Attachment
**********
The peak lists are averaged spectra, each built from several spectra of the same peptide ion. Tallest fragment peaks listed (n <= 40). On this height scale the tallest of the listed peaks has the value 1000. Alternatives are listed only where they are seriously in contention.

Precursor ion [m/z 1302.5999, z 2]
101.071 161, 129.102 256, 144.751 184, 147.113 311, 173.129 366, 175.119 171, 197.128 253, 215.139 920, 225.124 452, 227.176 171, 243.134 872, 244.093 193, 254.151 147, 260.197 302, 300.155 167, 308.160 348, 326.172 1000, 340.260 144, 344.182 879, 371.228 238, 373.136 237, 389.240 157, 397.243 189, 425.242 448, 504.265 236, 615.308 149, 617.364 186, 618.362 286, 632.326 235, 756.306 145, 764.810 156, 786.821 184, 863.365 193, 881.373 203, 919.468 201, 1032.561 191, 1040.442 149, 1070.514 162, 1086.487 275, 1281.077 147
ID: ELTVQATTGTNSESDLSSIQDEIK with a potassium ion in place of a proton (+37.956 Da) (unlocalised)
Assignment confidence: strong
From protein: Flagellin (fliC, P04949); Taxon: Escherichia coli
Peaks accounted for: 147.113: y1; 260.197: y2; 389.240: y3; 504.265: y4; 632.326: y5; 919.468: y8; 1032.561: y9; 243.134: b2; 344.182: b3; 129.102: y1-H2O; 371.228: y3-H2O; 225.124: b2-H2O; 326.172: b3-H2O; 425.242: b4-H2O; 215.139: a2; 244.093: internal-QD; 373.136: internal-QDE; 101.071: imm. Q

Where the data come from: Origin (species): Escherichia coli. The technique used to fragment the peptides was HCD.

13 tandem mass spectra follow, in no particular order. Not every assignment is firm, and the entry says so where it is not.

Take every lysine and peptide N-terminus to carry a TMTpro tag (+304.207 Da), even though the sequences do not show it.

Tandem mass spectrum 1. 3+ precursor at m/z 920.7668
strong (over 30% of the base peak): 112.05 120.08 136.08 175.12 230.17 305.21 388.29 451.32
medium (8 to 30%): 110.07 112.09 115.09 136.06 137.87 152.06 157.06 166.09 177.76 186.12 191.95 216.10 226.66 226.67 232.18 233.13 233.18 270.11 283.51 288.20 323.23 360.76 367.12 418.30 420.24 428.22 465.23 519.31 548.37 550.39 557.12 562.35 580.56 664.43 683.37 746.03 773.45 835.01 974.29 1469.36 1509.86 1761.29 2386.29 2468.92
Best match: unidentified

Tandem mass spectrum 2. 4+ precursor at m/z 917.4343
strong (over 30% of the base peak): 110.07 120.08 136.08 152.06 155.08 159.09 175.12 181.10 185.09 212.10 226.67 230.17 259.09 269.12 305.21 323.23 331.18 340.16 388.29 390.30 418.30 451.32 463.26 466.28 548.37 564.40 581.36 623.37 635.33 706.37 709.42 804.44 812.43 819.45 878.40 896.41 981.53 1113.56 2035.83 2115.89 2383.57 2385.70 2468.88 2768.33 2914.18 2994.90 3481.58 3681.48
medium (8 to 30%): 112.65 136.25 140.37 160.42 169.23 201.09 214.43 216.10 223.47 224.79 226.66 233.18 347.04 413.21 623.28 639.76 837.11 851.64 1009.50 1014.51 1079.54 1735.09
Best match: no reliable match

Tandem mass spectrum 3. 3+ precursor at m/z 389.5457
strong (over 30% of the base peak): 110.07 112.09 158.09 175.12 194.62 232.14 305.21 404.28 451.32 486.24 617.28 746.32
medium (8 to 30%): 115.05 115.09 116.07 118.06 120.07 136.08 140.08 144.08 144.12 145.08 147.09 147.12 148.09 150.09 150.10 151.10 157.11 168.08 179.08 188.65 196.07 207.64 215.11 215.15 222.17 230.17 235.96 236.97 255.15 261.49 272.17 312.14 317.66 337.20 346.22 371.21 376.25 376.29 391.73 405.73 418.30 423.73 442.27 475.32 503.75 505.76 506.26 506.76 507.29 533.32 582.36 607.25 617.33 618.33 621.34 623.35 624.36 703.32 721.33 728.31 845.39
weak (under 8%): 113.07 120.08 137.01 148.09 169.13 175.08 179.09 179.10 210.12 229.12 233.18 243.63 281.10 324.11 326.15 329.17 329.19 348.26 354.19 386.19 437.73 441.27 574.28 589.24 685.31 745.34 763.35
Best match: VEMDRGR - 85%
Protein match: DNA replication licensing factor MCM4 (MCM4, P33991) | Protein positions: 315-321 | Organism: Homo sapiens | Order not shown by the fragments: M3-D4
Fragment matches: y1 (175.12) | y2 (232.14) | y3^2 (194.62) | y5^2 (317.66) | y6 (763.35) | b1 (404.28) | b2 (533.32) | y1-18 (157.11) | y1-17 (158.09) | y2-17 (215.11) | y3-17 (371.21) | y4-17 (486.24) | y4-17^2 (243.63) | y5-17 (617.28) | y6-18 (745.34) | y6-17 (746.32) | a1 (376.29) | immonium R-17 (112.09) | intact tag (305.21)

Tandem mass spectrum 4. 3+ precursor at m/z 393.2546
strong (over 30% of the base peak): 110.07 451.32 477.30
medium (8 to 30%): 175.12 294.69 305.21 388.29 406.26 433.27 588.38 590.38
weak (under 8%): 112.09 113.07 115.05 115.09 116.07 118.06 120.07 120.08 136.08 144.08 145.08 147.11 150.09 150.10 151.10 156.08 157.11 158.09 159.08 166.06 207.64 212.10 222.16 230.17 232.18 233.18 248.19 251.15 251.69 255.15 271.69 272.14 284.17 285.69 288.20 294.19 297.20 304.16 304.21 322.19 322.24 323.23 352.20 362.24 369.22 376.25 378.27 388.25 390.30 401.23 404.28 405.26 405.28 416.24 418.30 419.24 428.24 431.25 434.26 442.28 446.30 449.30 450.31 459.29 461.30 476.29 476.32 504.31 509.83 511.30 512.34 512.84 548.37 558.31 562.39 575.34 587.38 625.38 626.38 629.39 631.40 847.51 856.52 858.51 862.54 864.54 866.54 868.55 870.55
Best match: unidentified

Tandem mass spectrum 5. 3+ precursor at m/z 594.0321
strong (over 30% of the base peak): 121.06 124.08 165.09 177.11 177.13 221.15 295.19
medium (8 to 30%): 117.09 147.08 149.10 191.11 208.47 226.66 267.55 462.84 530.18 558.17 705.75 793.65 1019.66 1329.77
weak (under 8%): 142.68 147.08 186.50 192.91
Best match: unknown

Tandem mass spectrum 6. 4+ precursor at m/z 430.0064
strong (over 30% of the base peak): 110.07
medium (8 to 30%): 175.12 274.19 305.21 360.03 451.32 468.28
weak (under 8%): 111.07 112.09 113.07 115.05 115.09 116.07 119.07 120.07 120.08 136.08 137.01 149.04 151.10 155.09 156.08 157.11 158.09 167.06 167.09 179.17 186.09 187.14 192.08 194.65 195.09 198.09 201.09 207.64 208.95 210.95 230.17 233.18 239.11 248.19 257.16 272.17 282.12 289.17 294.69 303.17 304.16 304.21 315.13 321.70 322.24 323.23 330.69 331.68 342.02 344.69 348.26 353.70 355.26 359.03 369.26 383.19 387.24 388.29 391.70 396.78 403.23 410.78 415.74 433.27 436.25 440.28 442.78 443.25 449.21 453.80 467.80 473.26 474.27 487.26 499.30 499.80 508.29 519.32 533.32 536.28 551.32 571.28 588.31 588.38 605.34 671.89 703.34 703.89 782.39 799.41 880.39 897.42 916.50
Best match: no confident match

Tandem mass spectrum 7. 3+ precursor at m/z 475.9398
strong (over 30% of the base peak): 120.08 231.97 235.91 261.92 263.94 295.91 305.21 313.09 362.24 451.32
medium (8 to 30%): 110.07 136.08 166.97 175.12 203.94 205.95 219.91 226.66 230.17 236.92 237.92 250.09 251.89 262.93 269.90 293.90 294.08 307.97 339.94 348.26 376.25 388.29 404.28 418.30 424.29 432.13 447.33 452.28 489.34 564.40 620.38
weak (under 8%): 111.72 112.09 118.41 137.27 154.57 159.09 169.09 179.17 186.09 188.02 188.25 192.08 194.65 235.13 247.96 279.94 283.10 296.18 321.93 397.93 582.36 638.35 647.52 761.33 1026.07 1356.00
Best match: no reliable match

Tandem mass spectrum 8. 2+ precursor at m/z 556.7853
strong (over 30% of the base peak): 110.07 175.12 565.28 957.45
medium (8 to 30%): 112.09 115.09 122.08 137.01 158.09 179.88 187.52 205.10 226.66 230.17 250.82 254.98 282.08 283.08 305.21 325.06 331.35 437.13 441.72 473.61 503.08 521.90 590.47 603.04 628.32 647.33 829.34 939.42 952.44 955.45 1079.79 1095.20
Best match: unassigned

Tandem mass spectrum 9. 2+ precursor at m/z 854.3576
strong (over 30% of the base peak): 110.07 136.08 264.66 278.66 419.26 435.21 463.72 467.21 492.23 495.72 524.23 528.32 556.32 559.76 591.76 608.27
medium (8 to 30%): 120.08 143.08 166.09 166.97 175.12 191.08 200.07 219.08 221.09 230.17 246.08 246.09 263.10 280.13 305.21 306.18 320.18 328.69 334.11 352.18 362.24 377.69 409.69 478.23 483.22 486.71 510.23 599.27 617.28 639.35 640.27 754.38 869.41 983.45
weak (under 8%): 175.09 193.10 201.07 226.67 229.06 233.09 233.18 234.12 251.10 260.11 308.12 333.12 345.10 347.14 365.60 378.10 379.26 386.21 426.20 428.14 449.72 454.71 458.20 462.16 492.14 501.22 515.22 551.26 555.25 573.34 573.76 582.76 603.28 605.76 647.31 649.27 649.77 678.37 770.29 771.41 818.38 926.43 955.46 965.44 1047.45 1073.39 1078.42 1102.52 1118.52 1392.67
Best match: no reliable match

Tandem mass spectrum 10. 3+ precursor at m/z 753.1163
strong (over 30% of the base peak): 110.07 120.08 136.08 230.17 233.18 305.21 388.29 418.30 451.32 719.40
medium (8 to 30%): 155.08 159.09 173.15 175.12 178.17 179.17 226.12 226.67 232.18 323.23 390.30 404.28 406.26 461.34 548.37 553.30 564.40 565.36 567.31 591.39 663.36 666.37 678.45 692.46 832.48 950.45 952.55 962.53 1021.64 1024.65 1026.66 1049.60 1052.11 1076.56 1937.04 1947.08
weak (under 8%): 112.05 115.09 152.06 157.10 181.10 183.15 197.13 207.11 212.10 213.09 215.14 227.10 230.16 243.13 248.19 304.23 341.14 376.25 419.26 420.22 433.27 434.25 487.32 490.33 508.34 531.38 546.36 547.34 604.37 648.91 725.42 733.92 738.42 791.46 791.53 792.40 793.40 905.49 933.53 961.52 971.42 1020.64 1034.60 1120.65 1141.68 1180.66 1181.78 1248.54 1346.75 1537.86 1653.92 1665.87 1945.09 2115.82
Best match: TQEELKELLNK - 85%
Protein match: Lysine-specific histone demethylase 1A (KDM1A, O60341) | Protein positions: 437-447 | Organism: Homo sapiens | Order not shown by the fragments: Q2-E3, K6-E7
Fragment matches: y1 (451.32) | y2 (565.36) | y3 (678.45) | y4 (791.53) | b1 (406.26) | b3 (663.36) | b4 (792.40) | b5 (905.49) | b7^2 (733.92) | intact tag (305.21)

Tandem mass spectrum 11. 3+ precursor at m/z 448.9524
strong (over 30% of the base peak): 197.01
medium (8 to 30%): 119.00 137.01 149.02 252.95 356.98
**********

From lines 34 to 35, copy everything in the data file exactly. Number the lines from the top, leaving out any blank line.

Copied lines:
weak (under 8%): 142.68 147.08 186.50 192.91
Best match: unknown